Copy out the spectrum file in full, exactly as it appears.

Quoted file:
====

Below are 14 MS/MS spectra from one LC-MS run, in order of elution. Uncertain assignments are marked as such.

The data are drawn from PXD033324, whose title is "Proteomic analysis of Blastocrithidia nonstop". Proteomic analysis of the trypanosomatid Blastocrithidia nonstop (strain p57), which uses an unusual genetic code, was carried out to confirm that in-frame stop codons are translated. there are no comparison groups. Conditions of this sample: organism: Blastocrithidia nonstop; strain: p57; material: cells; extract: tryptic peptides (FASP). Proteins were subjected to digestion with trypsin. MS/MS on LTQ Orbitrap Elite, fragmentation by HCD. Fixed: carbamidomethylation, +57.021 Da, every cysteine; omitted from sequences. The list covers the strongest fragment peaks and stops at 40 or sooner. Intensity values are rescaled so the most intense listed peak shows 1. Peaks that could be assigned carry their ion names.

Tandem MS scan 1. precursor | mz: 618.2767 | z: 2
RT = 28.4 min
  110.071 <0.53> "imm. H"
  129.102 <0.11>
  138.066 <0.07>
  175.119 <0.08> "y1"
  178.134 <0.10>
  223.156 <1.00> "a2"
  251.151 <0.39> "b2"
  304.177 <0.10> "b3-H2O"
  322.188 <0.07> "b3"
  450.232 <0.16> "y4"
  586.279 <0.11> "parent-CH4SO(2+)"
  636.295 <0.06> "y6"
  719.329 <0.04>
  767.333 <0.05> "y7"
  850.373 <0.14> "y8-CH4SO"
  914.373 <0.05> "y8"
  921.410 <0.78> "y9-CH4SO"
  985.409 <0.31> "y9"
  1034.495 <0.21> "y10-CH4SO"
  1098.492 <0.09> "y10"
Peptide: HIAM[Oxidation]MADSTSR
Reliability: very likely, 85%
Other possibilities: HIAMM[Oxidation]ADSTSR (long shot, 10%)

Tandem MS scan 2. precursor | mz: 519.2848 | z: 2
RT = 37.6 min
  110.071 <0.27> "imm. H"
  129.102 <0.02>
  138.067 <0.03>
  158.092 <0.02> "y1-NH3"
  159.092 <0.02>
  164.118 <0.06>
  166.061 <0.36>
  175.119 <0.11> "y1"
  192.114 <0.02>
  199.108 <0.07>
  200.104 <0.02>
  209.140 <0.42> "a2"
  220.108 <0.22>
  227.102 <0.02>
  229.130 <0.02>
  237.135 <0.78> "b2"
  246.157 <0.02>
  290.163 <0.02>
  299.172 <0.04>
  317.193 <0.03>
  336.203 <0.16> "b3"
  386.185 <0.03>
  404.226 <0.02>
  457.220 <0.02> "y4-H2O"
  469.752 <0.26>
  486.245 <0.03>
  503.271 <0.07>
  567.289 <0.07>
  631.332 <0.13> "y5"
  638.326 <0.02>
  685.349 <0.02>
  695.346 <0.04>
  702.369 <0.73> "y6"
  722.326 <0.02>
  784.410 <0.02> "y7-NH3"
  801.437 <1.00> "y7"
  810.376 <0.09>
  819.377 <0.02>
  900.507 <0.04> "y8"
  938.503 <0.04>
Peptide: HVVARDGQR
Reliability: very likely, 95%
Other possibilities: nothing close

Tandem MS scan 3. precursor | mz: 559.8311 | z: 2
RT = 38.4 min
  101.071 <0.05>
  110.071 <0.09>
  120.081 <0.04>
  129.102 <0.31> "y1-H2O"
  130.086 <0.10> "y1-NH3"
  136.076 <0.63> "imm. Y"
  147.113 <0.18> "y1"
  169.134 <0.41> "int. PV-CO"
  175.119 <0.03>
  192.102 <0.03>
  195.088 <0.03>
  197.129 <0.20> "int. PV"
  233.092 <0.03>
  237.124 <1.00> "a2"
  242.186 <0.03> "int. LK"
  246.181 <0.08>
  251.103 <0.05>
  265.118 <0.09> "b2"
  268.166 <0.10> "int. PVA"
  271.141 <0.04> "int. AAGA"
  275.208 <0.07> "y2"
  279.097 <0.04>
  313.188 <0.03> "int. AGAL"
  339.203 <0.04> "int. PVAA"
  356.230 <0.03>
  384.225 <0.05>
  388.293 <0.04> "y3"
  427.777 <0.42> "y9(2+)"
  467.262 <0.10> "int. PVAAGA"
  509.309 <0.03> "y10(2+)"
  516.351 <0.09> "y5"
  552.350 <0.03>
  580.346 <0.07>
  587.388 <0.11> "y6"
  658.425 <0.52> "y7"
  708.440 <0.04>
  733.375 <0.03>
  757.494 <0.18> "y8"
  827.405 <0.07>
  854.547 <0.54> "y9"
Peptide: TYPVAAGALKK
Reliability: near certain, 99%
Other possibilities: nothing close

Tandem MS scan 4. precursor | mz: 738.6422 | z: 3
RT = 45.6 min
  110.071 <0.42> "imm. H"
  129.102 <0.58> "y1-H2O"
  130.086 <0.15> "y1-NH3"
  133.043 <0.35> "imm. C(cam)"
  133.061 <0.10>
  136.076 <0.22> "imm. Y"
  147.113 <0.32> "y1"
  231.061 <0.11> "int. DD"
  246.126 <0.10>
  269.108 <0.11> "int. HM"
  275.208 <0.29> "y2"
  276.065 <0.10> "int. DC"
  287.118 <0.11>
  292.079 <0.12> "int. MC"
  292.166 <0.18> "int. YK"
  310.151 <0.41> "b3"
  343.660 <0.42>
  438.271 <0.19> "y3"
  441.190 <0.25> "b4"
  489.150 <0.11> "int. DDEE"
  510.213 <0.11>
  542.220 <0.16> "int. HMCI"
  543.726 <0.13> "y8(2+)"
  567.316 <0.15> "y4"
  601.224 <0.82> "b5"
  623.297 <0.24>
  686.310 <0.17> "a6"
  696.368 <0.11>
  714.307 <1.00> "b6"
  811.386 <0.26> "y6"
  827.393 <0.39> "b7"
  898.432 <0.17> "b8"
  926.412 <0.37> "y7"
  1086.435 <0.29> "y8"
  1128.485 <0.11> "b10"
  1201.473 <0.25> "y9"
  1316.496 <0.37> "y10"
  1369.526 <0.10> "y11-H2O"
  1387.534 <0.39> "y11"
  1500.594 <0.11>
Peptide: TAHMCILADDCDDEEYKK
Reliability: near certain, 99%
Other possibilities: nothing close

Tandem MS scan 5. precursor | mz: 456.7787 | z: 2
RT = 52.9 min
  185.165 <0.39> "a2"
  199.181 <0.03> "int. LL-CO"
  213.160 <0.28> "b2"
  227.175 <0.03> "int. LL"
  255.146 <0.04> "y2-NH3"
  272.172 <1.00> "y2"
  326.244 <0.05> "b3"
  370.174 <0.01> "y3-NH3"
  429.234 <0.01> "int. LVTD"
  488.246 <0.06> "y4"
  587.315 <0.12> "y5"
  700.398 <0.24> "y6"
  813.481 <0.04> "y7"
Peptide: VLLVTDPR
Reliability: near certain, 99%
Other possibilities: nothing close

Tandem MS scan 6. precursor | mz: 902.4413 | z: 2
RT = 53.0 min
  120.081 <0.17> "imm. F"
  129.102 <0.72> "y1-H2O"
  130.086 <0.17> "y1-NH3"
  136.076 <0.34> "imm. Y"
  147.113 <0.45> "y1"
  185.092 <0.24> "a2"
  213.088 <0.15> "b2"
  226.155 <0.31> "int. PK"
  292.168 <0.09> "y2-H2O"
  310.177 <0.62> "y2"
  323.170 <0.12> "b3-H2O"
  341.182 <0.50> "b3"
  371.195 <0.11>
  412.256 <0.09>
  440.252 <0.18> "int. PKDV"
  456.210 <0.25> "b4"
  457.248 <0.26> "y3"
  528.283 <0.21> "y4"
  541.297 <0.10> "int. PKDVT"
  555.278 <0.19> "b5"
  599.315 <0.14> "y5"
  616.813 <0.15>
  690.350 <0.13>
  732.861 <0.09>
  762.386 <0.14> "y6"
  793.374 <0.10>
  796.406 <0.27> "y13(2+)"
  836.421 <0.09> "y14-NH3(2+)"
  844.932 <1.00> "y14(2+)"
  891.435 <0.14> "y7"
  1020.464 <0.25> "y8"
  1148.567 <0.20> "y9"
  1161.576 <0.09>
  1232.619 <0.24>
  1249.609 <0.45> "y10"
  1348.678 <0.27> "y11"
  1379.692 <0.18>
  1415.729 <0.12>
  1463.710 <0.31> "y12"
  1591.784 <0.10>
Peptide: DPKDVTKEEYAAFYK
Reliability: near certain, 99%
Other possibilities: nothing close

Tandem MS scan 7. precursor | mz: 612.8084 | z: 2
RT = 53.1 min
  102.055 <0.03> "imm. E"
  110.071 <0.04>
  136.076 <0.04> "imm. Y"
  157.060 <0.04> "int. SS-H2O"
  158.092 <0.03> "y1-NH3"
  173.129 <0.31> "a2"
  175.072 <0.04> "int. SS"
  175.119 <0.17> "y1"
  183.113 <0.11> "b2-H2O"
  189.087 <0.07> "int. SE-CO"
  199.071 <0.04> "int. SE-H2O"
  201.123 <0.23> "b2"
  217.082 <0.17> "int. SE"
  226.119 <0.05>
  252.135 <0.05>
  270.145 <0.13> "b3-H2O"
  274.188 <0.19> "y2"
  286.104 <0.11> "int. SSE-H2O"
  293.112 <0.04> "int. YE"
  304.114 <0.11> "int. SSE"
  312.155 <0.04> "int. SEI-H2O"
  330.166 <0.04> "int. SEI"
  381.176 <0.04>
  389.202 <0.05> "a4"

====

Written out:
Below are 14 MS/MS spectra from one LC-MS run, in order of elution. Uncertain assignments are marked as such.

The data are drawn from PXD033324, whose title is "Proteomic analysis of Blastocrithidia nonstop". Proteomic analysis of the trypanosomatid Blastocrithidia nonstop (strain p57), which uses an unusual genetic code, was carried out to confirm that in-frame stop codons are translated. there are no comparison groups. Conditions of this sample: organism: Blastocrithidia nonstop; strain: p57; material: cells; extract: tryptic peptides (FASP). Proteins were subjected to digestion with trypsin. MS/MS on LTQ Orbitrap Elite, fragmentation by HCD. Fixed: carbamidomethylation, +57.021 Da, every cysteine; omitted from sequences. The list covers the strongest fragment peaks and stops at 40 or sooner. Intensity values are rescaled so the most intense listed peak shows 1. Peaks that could be assigned carry their ion names.

Tandem MS scan 1. precursor | mz: 618.2767 | z: 2
RT = 28.4 min
  110.071 <0.53> "imm. H"
  129.102 <0.11>
  138.066 <0.07>
  175.119 <0.08> "y1"
  178.134 <0.10>
  223.156 <1.00> "a2"
  251.151 <0.39> "b2"
  304.177 <0.10> "b3-H2O"
  322.188 <0.07> "b3"
  450.232 <0.16> "y4"
  586.279 <0.11> "parent-CH4SO(2+)"
  636.295 <0.06> "y6"
  719.329 <0.04>
  767.333 <0.05> "y7"
  850.373 <0.14> "y8-CH4SO"
  914.373 <0.05> "y8"
  921.410 <0.78> "y9-CH4SO"
  985.409 <0.31> "y9"
  1034.495 <0.21> "y10-CH4SO"
  1098.492 <0.09> "y10"
Peptide: HIAM[Oxidation]MADSTSR
Reliability: very likely, 85%
Other possibilities: HIAMM[Oxidation]ADSTSR (long shot, 10%)

Tandem MS scan 2. precursor | mz: 519.2848 | z: 2
RT = 37.6 min
  110.071 <0.27> "imm. H"
  129.102 <0.02>
  138.067 <0.03>
  158.092 <0.02> "y1-NH3"
  159.092 <0.02>
  164.118 <0.06>
  166.061 <0.36>
  175.119 <0.11> "y1"
  192.114 <0.02>
  199.108 <0.07>
  200.104 <0.02>
  209.140 <0.42> "a2"
  220.108 <0.22>
  227.102 <0.02>
  229.130 <0.02>
  237.135 <0.78> "b2"
  246.157 <0.02>
  290.163 <0.02>
  299.172 <0.04>
  317.193 <0.03>
  336.203 <0.16> "b3"
  386.185 <0.03>
  404.226 <0.02>
  457.220 <0.02> "y4-H2O"
  469.752 <0.26>
  486.245 <0.03>
  503.271 <0.07>
  567.289 <0.07>
  631.332 <0.13> "y5"
  638.326 <0.02>
  685.349 <0.02>
  695.346 <0.04>
  702.369 <0.73> "y6"
  722.326 <0.02>
  784.410 <0.02> "y7-NH3"
  801.437 <1.00> "y7"
  810.376 <0.09>
  819.377 <0.02>
  900.507 <0.04> "y8"
  938.503 <0.04>
Peptide: HVVARDGQR
Reliability: very likely, 95%
Other possibilities: nothing close

Tandem MS scan 3. precursor | mz: 559.8311 | z: 2
RT = 38.4 min
  101.071 <0.05>
  110.071 <0.09>
  120.081 <0.04>
  129.102 <0.31> "y1-H2O"
  130.086 <0.10> "y1-NH3"
  136.076 <0.63> "imm. Y"
  147.113 <0.18> "y1"
  169.134 <0.41> "int. PV-CO"
  175.119 <0.03>
  192.102 <0.03>
  195.088 <0.03>
  197.129 <0.20> "int. PV"
  233.092 <0.03>
  237.124 <1.00> "a2"
  242.186 <0.03> "int. LK"
  246.181 <0.08>
  251.103 <0.05>
  265.118 <0.09> "b2"
  268.166 <0.10> "int. PVA"
  271.141 <0.04> "int. AAGA"
  275.208 <0.07> "y2"
  279.097 <0.04>
  313.188 <0.03> "int. AGAL"
  339.203 <0.04> "int. PVAA"
  356.230 <0.03>
  384.225 <0.05>
  388.293 <0.04> "y3"
  427.777 <0.42> "y9(2+)"
  467.262 <0.10> "int. PVAAGA"
  509.309 <0.03> "y10(2+)"
  516.351 <0.09> "y5"
  552.350 <0.03>
  580.346 <0.07>
  587.388 <0.11> "y6"
  658.425 <0.52> "y7"
  708.440 <0.04>
  733.375 <0.03>
  757.494 <0.18> "y8"
  827.405 <0.07>
  854.547 <0.54> "y9"
Peptide: TYPVAAGALKK
Reliability: near certain, 99%
Other possibilities: nothing close

Tandem MS scan 4. precursor | mz: 738.6422 | z: 3
RT = 45.6 min
  110.071 <0.42> "imm. H"
  129.102 <0.58> "y1-H2O"
  130.086 <0.15> "y1-NH3"
  133.043 <0.35> "imm. C(cam)"
  133.061 <0.10>
  136.076 <0.22> "imm. Y"
  147.113 <0.32> "y1"
  231.061 <0.11> "int. DD"
  246.126 <0.10>
  269.108 <0.11> "int. HM"
  275.208 <0.29> "y2"
  276.065 <0.10> "int. DC"
  287.118 <0.11>
  292.079 <0.12> "int. MC"
  292.166 <0.18> "int. YK"
  310.151 <0.41> "b3"
  343.660 <0.42>
  438.271 <0.19> "y3"
  441.190 <0.25> "b4"
  489.150 <0.11> "int. DDEE"
  510.213 <0.11>
  542.220 <0.16> "int. HMCI"
  543.726 <0.13> "y8(2+)"
  567.316 <0.15> "y4"
  601.224 <0.82> "b5"
  623.297 <0.24>
  686.310 <0.17> "a6"
  696.368 <0.11>
  714.307 <1.00> "b6"
  811.386 <0.26> "y6"
  827.393 <0.39> "b7"
  898.432 <0.17> "b8"
  926.412 <0.37> "y7"
  1086.435 <0.29> "y8"
  1128.485 <0.11> "b10"
  1201.473 <0.25> "y9"
  1316.496 <0.37> "y10"
  1369.526 <0.10> "y11-H2O"
  1387.534 <0.39> "y11"
  1500.594 <0.11>
Peptide: TAHMCILADDCDDEEYKK
Reliability: near certain, 99%
Other possibilities: nothing close

Tandem MS scan 5. precursor | mz: 456.7787 | z: 2
RT = 52.9 min
  185.165 <0.39> "a2"
  199.181 <0.03> "int. LL-CO"
  213.160 <0.28> "b2"
  227.175 <0.03> "int. LL"
  255.146 <0.04> "y2-NH3"
  272.172 <1.00> "y2"
  326.244 <0.05> "b3"
  370.174 <0.01> "y3-NH3"
  429.234 <0.01> "int. LVTD"
  488.246 <0.06> "y4"
  587.315 <0.12> "y5"
  700.398 <0.24> "y6"
  813.481 <0.04> "y7"
Peptide: VLLVTDPR
Reliability: near certain, 99%
Other possibilities: nothing close

Tandem MS scan 6. precursor | mz: 902.4413 | z: 2
RT = 53.0 min
  120.081 <0.17> "imm. F"
  129.102 <0.72> "y1-H2O"
  130.086 <0.17> "y1-NH3"
  136.076 <0.34> "imm. Y"
  147.113 <0.45> "y1"
  185.092 <0.24> "a2"
  213.088 <0.15> "b2"
  226.155 <0.31> "int. PK"
  292.168 <0.09> "y2-H2O"
  310.177 <0.62> "y2"
  323.170 <0.12> "b3-H2O"
  341.182 <0.50> "b3"
  371.195 <0.11>
  412.256 <0.09>
  440.252 <0.18> "int. PKDV"
  456.210 <0.25> "b4"
  457.248 <0.26> "y3"
  528.283 <0.21> "y4"
  541.297 <0.10> "int. PKDVT"
  555.278 <0.19> "b5"
  599.315 <0.14> "y5"
  616.813 <0.15>
  690.350 <0.13>
  732.861 <0.09>
  762.386 <0.14> "y6"
  793.374 <0.10>
  796.406 <0.27> "y13(2+)"
  836.421 <0.09> "y14-NH3(2+)"
  844.932 <1.00> "y14(2+)"
  891.435 <0.14> "y7"
  1020.464 <0.25> "y8"
  1148.567 <0.20> "y9"
  1161.576 <0.09>
  1232.619 <0.24>
  1249.609 <0.45> "y10"
  1348.678 <0.27> "y11"
  1379.692 <0.18>
  1415.729 <0.12>
  1463.710 <0.31> "y12"
  1591.784 <0.10>
Peptide: DPKDVTKEEYAAFYK
Reliability: near certain, 99%
Other possibilities: nothing close

Tandem MS scan 7. precursor | mz: 612.8084 | z: 2
RT = 53.1 min
  102.055 <0.03> "imm. E"
  110.071 <0.04>
  136.076 <0.04> "imm. Y"
  157.060 <0.04> "int. SS-H2O"
  158.092 <0.03> "y1-NH3"
  173.129 <0.31> "a2"
  175.072 <0.04> "int. SS"
  175.119 <0.17> "y1"
  183.113 <0.11> "b2-H2O"
  189.087 <0.07> "int. SE-CO"
  199.071 <0.04> "int. SE-H2O"
  201.123 <0.23> "b2"
  217.082 <0.17> "int. SE"
  226.119 <0.05>
  252.135 <0.05>
  270.145 <0.13> "b3-H2O"
  274.188 <0.19> "y2"
  286.104 <0.11> "int. SSE-H2O"
  293.112 <0.04> "int. YE"
  304.114 <0.11> "int. SSE"
  312.155 <0.04> "int. SEI-H2O"
  330.166 <0.04> "int. SEI"
  381.176 <0.04>
  389.202 <0.05> "a4"